Tag Archives: social movements

Perfect Pairing Celebrates Earth Day

As we celebrate Earth Day this week, I’m sharing two thought-provoking picture books that help us consider our roles in this world.

Carl and the Meaning of Life

Author & Illustrator: Deborah Freedman

Publisher/Date: Viking, an imprint of Penguin Young Readers/2019

Ages: 3 & up

Themes: earthworms; curiosity; environmentalism

Short Synopsis (from Goodreads):

Carl is an earthworm. He spends his days happily tunneling in the soil until a field mouse asks him a simple question that stops him short: “Why?” Carl’s quest takes him on an adventure to meet all the animals of the forest, each of whom seems to know exactly what they were put on this earth to do, unlike the curious Carl. But it’s not until the world around him has changed that Carl begins to realize everyone, no matter how small, makes a big difference just by being themselves.

Read a review in The Horn Book.

I Am Henry Finch

Author: Alexis Deacon

Illustrator: Viviane Schwartz

Publisher/Date: Candlewick Press/2016 (originally published in the UK by Walker Books)

Ages: 5-8

Themes: Finches, thinking for yourself, individuality, greatness, social movements, philosophy

Short Synopsis (from Goodreads):

This is a book about Henry Finch who strives for greatness, gets it all a bit wrong, then makes it right again in a very surprising way – truly becoming great. Henry Finch is a total inspiration. This is an inspirational book. It is also very funny. I Am Henry Finch is a book for everyone – from the very young to the very old. It is for dreamers, philosophers, artists, the foolish and the enlightened. And anyone with a big bright idea. Vegetarians will love it too.

Read my review.

I paired these books because both feature small creatures that we often may not think much about, and both include subtle environmental themes. With childlike simplicity, Carl questions the other animals to find out why he burrows through the earth, “turning hard dirt into fluffy soil”. Only when the soil becomes hard as rock does he understand that his actions are essential to the ecosystem. Thinking great thoughts and seeking “greatness”, Henry attacks a large beast that threatens his species. He convinces it to be aware of its actions on the other birds and animals and to change its behavior. With their philosophical questions and reasoning, I think both picture books will spur lively discussion about our roles on this earth and our duty to it.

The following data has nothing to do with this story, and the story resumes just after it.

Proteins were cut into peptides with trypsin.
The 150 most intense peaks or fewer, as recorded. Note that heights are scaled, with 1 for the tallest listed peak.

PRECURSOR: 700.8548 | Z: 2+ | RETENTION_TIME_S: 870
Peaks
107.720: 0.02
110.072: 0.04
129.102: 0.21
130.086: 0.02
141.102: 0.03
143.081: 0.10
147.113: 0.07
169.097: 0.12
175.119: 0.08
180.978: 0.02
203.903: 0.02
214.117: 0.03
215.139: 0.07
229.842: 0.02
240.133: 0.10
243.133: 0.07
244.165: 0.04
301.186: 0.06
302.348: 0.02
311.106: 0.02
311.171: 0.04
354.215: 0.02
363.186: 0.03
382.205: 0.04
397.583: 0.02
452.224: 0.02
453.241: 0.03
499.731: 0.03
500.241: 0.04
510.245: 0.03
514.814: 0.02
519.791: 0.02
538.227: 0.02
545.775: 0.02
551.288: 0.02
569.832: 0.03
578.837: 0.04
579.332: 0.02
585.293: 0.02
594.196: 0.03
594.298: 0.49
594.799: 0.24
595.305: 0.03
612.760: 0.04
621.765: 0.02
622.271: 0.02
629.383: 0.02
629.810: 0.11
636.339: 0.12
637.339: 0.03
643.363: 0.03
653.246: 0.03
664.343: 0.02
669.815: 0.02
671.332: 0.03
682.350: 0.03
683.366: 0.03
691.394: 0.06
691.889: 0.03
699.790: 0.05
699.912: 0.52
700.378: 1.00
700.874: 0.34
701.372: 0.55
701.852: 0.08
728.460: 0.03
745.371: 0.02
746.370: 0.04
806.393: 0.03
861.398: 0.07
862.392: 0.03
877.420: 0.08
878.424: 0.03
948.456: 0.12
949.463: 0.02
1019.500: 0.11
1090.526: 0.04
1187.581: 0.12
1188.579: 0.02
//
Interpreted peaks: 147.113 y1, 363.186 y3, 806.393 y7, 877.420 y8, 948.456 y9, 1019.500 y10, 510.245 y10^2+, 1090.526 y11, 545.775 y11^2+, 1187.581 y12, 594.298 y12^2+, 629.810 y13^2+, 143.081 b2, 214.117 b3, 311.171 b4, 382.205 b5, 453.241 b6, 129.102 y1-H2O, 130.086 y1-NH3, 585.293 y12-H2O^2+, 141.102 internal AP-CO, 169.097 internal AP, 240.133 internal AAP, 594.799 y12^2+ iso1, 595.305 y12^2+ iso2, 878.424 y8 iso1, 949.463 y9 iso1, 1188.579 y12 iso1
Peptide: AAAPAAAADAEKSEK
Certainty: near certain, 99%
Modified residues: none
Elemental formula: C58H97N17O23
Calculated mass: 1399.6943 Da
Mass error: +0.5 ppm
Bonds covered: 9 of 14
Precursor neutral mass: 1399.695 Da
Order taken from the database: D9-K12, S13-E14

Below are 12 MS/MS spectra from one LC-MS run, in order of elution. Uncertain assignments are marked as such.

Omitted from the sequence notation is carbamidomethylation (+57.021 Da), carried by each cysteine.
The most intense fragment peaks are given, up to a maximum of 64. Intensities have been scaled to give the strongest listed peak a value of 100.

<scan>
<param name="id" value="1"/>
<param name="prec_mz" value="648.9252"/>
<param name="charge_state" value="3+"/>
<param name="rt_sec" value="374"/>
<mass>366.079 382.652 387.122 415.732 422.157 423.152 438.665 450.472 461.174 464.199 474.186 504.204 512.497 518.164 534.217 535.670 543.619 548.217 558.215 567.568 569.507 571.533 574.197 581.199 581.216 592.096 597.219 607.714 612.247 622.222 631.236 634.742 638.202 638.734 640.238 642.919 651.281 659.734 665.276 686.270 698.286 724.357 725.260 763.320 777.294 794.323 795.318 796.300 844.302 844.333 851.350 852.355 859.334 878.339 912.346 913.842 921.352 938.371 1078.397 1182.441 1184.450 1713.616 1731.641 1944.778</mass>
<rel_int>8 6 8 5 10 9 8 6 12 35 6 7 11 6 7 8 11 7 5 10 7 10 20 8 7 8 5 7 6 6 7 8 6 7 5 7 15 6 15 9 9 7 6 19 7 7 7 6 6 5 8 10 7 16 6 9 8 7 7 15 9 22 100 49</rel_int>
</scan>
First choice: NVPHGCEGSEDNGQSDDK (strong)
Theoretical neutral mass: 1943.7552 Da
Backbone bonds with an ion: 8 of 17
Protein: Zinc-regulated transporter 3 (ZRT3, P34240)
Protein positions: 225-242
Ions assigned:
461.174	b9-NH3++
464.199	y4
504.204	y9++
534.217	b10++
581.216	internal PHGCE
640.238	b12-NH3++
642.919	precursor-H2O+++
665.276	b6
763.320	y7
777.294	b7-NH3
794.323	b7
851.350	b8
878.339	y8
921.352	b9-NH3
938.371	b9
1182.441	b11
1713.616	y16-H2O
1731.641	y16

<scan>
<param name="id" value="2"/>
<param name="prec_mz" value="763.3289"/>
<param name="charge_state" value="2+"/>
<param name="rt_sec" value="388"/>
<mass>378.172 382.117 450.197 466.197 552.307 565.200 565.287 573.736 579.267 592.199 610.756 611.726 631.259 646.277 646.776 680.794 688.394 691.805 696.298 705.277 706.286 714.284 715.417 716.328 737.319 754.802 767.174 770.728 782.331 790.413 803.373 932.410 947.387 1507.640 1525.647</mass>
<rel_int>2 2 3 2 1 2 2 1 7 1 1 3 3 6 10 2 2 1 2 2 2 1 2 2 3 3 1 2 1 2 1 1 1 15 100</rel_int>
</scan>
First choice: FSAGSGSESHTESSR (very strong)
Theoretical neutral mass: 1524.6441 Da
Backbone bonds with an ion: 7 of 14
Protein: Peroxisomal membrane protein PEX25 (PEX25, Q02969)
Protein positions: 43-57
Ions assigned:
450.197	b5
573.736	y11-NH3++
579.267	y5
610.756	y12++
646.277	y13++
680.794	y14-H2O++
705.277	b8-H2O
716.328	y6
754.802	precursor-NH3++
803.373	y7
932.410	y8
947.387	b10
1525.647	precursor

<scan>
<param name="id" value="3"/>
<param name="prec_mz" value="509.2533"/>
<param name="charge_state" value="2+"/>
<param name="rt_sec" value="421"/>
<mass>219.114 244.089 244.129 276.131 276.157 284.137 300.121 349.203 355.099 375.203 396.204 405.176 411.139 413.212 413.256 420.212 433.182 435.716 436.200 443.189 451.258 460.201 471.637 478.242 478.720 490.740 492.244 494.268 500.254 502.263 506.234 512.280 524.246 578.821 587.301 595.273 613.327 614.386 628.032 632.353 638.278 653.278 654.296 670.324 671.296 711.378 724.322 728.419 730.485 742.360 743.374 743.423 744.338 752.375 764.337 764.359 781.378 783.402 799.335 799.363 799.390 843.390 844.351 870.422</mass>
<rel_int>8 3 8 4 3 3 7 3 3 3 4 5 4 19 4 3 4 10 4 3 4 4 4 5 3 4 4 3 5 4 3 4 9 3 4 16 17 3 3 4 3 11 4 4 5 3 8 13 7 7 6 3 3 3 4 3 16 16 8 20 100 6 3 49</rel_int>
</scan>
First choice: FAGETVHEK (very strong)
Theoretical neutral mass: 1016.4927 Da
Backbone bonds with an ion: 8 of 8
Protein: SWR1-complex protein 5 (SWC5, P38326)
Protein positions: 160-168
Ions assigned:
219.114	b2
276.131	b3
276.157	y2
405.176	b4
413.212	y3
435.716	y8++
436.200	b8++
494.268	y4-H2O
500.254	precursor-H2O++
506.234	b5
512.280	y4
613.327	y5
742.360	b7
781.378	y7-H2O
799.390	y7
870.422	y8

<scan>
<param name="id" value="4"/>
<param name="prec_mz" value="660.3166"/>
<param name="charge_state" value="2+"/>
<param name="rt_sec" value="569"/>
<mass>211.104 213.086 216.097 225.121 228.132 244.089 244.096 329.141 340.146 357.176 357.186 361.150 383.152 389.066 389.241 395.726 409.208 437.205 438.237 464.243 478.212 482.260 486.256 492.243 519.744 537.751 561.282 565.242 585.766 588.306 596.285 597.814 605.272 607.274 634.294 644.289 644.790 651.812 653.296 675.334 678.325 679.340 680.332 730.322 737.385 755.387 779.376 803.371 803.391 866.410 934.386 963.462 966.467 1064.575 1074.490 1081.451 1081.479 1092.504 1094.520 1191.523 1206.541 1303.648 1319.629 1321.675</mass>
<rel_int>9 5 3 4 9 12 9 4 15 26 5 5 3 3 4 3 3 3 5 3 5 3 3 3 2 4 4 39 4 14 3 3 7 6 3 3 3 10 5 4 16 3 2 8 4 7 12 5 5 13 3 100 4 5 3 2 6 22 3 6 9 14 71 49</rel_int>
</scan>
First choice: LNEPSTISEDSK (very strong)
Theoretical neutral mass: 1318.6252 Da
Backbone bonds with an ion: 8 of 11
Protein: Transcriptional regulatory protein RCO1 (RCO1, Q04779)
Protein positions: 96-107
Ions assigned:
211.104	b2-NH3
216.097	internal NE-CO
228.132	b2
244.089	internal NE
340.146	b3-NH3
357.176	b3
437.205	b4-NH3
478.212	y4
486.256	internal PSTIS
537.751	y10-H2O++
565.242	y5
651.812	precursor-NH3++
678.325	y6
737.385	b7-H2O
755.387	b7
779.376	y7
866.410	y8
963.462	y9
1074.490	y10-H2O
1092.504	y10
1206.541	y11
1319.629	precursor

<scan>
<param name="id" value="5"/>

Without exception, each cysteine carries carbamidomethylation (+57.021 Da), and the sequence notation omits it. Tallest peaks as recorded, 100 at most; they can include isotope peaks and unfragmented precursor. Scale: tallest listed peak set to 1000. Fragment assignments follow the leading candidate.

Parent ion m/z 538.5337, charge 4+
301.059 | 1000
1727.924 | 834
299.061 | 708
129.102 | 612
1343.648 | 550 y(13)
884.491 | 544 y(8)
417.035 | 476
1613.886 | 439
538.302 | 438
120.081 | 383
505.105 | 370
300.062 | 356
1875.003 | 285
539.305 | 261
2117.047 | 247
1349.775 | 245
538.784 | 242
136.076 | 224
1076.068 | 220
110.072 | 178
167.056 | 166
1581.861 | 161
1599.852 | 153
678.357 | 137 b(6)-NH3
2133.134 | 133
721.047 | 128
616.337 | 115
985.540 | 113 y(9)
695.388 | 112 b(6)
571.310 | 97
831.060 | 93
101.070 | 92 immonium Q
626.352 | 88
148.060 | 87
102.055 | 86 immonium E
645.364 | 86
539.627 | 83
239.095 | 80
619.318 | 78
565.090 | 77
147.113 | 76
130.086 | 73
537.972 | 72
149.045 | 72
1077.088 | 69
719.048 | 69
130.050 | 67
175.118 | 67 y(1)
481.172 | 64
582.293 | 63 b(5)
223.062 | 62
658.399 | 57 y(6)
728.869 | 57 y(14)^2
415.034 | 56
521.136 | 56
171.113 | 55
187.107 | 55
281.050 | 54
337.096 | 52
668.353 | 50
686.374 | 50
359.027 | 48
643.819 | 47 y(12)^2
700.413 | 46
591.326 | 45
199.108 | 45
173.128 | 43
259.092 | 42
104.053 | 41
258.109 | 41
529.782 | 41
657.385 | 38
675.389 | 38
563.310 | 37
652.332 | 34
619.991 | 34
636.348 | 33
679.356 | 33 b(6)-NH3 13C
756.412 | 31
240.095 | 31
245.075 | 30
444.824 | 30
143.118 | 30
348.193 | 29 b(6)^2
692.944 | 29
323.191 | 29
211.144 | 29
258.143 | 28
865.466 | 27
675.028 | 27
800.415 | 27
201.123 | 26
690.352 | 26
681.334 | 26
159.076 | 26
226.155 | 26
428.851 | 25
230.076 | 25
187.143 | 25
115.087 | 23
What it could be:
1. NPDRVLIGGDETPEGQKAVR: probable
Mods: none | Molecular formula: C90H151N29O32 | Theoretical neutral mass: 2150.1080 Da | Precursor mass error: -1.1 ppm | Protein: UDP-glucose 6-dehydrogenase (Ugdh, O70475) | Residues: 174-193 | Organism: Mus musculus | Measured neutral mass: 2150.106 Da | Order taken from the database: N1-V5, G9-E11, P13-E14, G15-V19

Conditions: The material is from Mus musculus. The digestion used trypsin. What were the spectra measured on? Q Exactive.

Looking for similar reads?

See a recent list of children’s books for Earth Day at Pragmatic Mom.


As lilacs replace daffodils and tulips, and as bare tree branches don vivid cloaks of green, the birds flock to our feeder and serenade us from the evergreens near the bedroom window. imageOne cheeky fellow even tap-tap-taps on our window and adorns a balcony railing. With these scenes in mind, I couldn’t resist today’s perfect picture book:


9780763678128_p0_v1_s192x300Title: I AM HENRY FINCH

Written By: Alexis Deacon

Illustrated By: Viviane Schwarz

Publisher/date: Candlewick Press, 2015 (British edition: Walker Books)

Suitable for Ages: 5-8

Themes/Topics: Finches, thinking for yourself, individuality, greatness, social movements

Opening: “The finches lived in a great flock. They made such a racket all day long, they really could not hear themselves think.”

Brief Synopsis: Henry Finch awakens in the silence of the night, has a thought that he can be great, and, despite a major setback, transforms his thoughts into action.

Links to Resources:

Why I Like this Book:

This perfect picture book resonates on so many levels: it’s the story of an introverted entrepreneur who breaks out of the sameness of the flock and starts a social movement.

Henry thinks his first thought only during the stillness of the night, when he is free of the cacophony of the flock. Like a true introvert, he needs silence to hear his own inner voice. He then brings this thought into action – an action that he hopes will bring greatness, but that in reality does so much more: it solves a problem and causes others to change.

As change occurs (I won’t spoil it and say what or how), I can’t help but paraphrase a popular song of my youth, if one person does something out of the ordinary, he’s sick; by three, it’s an organization; by fifty, it’s a movement.

The simplicity of the adorable thumbprint red finches and the startling white on black “interior” spreads as Henry contemplates the circle of life, add so much to this picture book and provide a vivid lesson on the necessity of pictures to help tell a story.

It’s no wonder that I AM HENRY FINCH has garnered so many awards: a starred Kirkus review; USBBY/CBC Outstanding International Book; and most recently, the Little Rebels’ Children’s Book Award 2016, run by the Alliance of Radical Booksellers in Britain. I heartily recommend what some reviewers have dubbed a “philosophical” picture book to readers and listeners of any age.

This Perfect Picture Book entry is being added to Susanna Hill’s Perfect Picture Books list. Check out the other great picture books featured there!